Threatened or incomplete abortion (also presenting with pain, bleeding, and a positive pregnancy test)
A ruptured corpus luteum cyst (abdominal pain, moderate to severe, at times coexisting with a history of amenorrhea, vaginal spotting, and presence or absence of pregnancy, and evidence of hemoperitoneum)
Acute pelvic inflammatory disease with fever, abdominal pain, leukocytosis, and, at times, adnexal masses.
Degenerating leiomyoma (common in pregnancy)
The key to the successful management of ectopic pregnancy is early diagnosis. Although the number of new cases has increased threefold, fewer are arriving at the hospital ruptured, with the patient already in hemorrhagic shock. This decrease is evidence that a high index of suspicion and vigorous efforts at early diagnosis are effective.
Human chorionic gonadotropin is consisting of two linked subunits, αandβ. β-hCG is secreted by both the cytotrophoblast and the syncytiotrophoblast and has the sole function of supporting the corpus luteum. Abnormalβ-hCG can not provide information on the location of the pregnancy. Ultrasonography must be used to locate the gestation.
The sensitivity of the current methods for detection of β-hCG in the maternal serum allows the confirmation of pregnancy even before a missed period.
This field has shown rapid technological improvements in recent years, and its application to the diagnosis of ectopic pregnancy, alone and in combination with hCG testing, is now the standard of care. Transvaginal ultrasonography has allowed the detection of an intrauterine gestational sac at as early as 5 weeks of amenorrhea (2 mm diameter).
If the sac is not visualized at the uterine cavity, special attention is needed to differentiate between a true sac and a pseudosac, which is a ring-like structure produced on ultrasound by a prominent decidual echo. Evidence of hemoperitoneum may be inferred by the sonographic description of “free fluid in the cul-de-sac.”
Culdocentesis is the technique by which a needle, attached to a syringe, is inserted transvaginally through the posterior vaginal fornix into the pouch of Douglas to detect any fluid within the peritoneal cavity (Fig. 2). Although the procedure is simple, inexpensive, and rapid, it is quite uncomfortable for the patient and is of limited use in an unruptured ectopic pregnancy. It is unnecessary when the diagnosis is obvious and has a high false-negative rate.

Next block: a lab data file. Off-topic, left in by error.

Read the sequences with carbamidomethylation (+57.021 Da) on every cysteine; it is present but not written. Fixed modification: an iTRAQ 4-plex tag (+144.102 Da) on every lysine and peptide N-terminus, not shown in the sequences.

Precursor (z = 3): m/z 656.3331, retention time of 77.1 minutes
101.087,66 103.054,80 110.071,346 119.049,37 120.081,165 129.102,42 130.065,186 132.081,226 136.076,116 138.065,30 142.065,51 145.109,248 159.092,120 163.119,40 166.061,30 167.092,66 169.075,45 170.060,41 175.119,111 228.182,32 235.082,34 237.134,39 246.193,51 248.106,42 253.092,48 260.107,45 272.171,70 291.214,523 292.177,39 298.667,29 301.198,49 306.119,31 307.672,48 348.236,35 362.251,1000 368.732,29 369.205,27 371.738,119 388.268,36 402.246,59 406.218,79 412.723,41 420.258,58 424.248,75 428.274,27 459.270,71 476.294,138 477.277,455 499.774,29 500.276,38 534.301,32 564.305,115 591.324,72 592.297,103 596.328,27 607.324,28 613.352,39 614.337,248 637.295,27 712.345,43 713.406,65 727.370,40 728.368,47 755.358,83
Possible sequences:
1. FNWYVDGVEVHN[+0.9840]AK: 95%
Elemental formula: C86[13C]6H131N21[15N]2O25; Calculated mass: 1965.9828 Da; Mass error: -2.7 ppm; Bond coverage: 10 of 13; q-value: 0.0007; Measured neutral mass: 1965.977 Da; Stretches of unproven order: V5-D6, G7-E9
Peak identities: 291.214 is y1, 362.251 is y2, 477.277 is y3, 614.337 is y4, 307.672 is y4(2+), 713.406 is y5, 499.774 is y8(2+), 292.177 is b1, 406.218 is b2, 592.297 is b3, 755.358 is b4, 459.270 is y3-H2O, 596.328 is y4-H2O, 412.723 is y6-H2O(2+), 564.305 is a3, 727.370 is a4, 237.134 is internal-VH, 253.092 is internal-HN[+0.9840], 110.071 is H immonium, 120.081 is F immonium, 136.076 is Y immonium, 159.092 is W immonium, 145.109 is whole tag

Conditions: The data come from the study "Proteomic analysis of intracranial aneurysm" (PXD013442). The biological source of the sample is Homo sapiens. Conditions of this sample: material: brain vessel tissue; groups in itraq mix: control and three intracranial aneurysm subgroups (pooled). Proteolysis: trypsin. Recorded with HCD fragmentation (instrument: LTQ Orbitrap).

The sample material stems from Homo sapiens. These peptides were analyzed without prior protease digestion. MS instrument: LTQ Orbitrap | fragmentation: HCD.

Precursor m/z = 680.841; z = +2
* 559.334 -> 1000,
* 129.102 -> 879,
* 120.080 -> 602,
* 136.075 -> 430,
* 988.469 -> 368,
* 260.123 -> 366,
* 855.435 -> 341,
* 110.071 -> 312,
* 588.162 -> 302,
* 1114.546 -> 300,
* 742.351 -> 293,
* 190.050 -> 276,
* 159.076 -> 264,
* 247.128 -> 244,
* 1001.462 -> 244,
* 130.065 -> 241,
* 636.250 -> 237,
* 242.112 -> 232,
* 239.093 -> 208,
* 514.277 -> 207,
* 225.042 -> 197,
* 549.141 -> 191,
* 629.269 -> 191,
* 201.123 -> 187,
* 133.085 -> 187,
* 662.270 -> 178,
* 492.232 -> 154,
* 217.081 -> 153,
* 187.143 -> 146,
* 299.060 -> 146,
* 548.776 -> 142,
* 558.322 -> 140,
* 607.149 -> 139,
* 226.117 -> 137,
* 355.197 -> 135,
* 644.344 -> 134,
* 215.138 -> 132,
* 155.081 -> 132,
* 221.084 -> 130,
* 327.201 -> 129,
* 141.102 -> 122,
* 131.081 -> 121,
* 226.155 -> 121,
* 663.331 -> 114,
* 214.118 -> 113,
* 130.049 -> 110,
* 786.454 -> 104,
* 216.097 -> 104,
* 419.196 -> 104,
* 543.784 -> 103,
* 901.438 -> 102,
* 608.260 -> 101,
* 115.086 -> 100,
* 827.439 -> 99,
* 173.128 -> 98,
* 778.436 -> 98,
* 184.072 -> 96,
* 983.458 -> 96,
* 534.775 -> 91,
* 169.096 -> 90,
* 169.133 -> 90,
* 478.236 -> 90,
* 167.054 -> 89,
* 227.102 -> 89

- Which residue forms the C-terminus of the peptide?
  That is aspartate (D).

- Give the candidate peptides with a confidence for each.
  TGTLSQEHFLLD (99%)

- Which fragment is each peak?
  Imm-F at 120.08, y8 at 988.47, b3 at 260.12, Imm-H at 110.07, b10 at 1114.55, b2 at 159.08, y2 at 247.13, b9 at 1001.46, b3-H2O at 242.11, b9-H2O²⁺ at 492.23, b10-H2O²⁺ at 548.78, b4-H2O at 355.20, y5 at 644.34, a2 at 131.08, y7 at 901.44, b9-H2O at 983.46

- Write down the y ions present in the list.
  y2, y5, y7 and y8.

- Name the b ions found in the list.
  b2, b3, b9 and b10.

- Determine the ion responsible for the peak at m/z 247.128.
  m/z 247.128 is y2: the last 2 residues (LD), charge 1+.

Fig. 2. Technique for culdocentesis
Immediate surgery is indicated when the diagnosis of ectopic pregnancy with hemorrhage is made. Transfusion with whole blood or an appropriate blood component therapy as soon possible is indicated when the patient is in shock.
Rapid entry into the abdomen should be accomplished, as control of hemorrhage can be lifesaving. Careful, fast exploration of the abdominal cavity should be done at once. Remove products of conception, clots, and free blood. At operation the damaged tube is usually removed. This procedure is the most common for ectopic pregnancy.
The type of procedure performed by either laparoscopy or laparotomy will be dictated by local findings at the time of surgery and the desire of the woman for future fertility. In patients who with to conserve fertility, a linear salpingostomy is the treatment of choice in unruptured ampullary pregnancies. In ampullary pregnancies that have already ruptured, a segmantal resection or partial salpingectomy can be offered, which implies the removal of only the affected segment of tube, leaving the rest intact.
Unruptured ectopic pregnancy can be treated with Methotrexate (MTX).
no contraidications to MTX
type of unruptured or abortion
unruptued mass <4 cm at its greastest dimension
β-hCG level <2000mIU/ml
without signs of hemoperitoneum
As many as 80% of ectopic pregnancies with hCG levels of 1000mIU/ml or less will not ruture spontaneously or bleed profusely but will undergo spontaneous resolution. Expectant management is generally reserved for reliable, relatively asymptomatic patients in whom the hCG titers are <200mIU/ml and delining.
Treatment of Uncommon Types of Ectopic Pregnancies
Ectopic pregnancy and tubal pregnancy are terms used interchangeably because other sites of ectopic implantation are rare. A pregnancy can implant on the surface of the ovary. The treatment is aimed at removing the pregnancy and sacrificing as little as possible of the ovarian tissue.
Cervical pregnancy usually presents with profuse vaginal bleeding, and attempts at removal of the pregnancy are often unsuccessful. Hysterectomy is frequently indicated and is usually quite difficult. In more recent years, methotrexate and arterial embolization have been used to manage cervical pregnancy.
All of the following therapeutic procedures are recommended for ectopic pregnancy EXCEPT:
C partial salpingectomy
Likely reasons for the establishment of an ectopic tubal pregnancy include all of the following EXCEPT: